By STEVEN DUBOISAssociated Press
PORTLAND, Ore. (AP) - An Army Reserve corporal can deploy to Afghanistan without the fear he will be arrested when returning home, the Oregon Supreme Court ruled Friday.
Derrick James McDonald, 22, had asked the state's highest court to resolve a conflict between his Army orders to deploy and his local probation requirements.
In response to the emergency request, the court directed Washington County Judge Gayle Nachtigal to modify the terms of the soldier's probation, putting them on hold until he returns from what is expected to be a nine-month deployment.
"He's beyond eager. He's passionately desiring to go," his lawyer, Laura Graser, said Friday. "He wants to make a career out of the military."
McDonald was sentenced in January to five years of probation and sex offender treatment after pleading guilty to two misdemeanor sex offenses. The charges stemmed from a relationship he had with a 15-year-old girl when he was 19.
Before Friday's ruling, McDonald faced a difficult choice. If he failed to join his unit by next week, he could be prosecuted and dishonorably discharged. But if he did go, he would have violated the terms of his Washington County probation and faced arrest.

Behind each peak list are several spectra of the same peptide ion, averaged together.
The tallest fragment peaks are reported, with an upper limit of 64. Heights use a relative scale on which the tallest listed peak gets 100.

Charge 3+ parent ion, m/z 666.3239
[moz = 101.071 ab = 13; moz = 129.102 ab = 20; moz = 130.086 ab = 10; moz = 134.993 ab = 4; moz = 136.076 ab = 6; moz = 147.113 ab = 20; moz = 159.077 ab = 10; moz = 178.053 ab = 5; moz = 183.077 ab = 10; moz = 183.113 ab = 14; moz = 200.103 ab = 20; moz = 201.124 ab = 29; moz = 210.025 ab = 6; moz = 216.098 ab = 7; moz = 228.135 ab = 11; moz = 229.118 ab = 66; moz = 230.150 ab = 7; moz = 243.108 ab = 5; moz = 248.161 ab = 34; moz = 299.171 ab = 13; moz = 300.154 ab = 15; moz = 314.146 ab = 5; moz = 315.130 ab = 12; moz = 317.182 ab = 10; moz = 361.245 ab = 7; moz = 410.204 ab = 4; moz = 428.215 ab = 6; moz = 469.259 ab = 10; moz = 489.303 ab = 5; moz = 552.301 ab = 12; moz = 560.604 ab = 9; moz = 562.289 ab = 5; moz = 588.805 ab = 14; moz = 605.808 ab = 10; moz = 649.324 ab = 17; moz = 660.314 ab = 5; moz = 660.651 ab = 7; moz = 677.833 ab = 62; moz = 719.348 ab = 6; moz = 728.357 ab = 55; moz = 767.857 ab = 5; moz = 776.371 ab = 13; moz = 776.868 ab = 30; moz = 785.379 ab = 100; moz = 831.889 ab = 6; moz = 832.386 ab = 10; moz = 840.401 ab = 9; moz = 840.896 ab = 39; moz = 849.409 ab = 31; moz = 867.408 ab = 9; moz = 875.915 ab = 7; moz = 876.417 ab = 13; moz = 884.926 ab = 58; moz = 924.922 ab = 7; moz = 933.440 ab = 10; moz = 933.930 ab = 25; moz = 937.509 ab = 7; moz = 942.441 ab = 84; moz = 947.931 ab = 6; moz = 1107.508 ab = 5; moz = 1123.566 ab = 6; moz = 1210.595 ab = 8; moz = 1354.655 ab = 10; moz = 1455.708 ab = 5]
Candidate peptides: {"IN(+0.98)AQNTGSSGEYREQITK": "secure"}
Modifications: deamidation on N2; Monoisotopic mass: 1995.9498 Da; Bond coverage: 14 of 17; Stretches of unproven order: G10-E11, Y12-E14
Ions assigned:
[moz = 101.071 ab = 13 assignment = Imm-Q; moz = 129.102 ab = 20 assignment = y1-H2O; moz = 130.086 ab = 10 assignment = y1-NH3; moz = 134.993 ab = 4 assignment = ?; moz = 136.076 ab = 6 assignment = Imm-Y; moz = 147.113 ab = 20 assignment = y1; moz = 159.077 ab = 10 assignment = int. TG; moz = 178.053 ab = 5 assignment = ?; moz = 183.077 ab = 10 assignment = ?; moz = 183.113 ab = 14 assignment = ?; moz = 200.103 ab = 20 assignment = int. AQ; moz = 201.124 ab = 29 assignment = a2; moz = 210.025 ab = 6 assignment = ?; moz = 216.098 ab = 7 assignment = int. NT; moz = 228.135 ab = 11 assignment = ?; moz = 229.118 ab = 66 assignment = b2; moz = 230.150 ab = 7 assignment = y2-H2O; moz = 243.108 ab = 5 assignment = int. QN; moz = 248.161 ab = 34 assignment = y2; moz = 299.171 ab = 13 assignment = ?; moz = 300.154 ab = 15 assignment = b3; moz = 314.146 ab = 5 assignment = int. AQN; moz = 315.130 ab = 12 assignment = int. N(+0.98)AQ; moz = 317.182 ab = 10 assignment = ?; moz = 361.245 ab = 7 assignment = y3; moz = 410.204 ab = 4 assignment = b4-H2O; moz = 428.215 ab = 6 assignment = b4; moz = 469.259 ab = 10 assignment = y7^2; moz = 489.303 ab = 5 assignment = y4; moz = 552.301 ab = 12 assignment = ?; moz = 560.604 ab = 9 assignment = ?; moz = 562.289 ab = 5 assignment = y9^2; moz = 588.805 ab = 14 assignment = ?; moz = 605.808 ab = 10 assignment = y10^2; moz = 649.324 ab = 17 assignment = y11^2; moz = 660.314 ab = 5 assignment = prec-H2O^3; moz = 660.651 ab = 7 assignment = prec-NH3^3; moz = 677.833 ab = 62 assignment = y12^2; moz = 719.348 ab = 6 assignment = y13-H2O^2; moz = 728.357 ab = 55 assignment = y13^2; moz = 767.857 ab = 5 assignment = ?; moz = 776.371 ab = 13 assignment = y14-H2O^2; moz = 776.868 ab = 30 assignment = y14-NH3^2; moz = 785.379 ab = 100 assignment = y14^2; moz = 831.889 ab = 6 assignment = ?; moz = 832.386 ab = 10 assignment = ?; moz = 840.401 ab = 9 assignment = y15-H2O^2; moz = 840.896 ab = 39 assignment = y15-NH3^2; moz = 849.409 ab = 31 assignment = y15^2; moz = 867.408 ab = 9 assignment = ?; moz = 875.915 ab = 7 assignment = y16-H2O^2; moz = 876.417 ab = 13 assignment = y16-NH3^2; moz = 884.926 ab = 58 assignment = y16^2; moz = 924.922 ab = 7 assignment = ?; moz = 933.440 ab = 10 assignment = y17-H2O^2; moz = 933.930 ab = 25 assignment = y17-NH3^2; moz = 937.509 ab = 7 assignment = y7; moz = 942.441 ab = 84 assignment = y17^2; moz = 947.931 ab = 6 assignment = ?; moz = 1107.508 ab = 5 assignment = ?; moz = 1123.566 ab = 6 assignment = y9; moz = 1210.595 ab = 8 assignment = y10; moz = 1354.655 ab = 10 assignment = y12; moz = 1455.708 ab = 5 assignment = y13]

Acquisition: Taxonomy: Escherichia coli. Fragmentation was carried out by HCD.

McDonald asked Judge Nachtigal last month to let him finish the required six months of treatment when he returns from Afghanistan. Several commanding officers testified on his behalf at a hearing.
"He's one of the most competent soldiers I've had assigned to me," said Sgt. 1st Class Patricia Bradford. "He's reliable and accomplishes pretty much every task he's been assigned."
The district attorney's office opposed the request, saying McDonald is an untreated sex offender and "the children of Afghanistan are just as important as the children in the United States."
Nachtigal acknowledged in her Aug. 31 ruling that McDonald is "between a rock and a hard spot" but said the young man put himself in that place by failing to complete treatment since his January conviction.
"If he deploys, he deploys. That's the decision he need to make," the judge said. "But I'm not sanctioning the fact that he is totally untreated at this point and hasn't done what he was supposed to do and had time to do it."
McDonald's unit is training without him in Fort Dix, N.J. The precise date of its flight to Afghanistan is unknown, but McDonald said in court records he must leave Oregon by Sept. 21.
Sgt. 1st Class Jack O'Neal testified that if McDonald did not deploy, he would not be replaced. With one less soldier, "it puts everybody in a little more dangerous situation."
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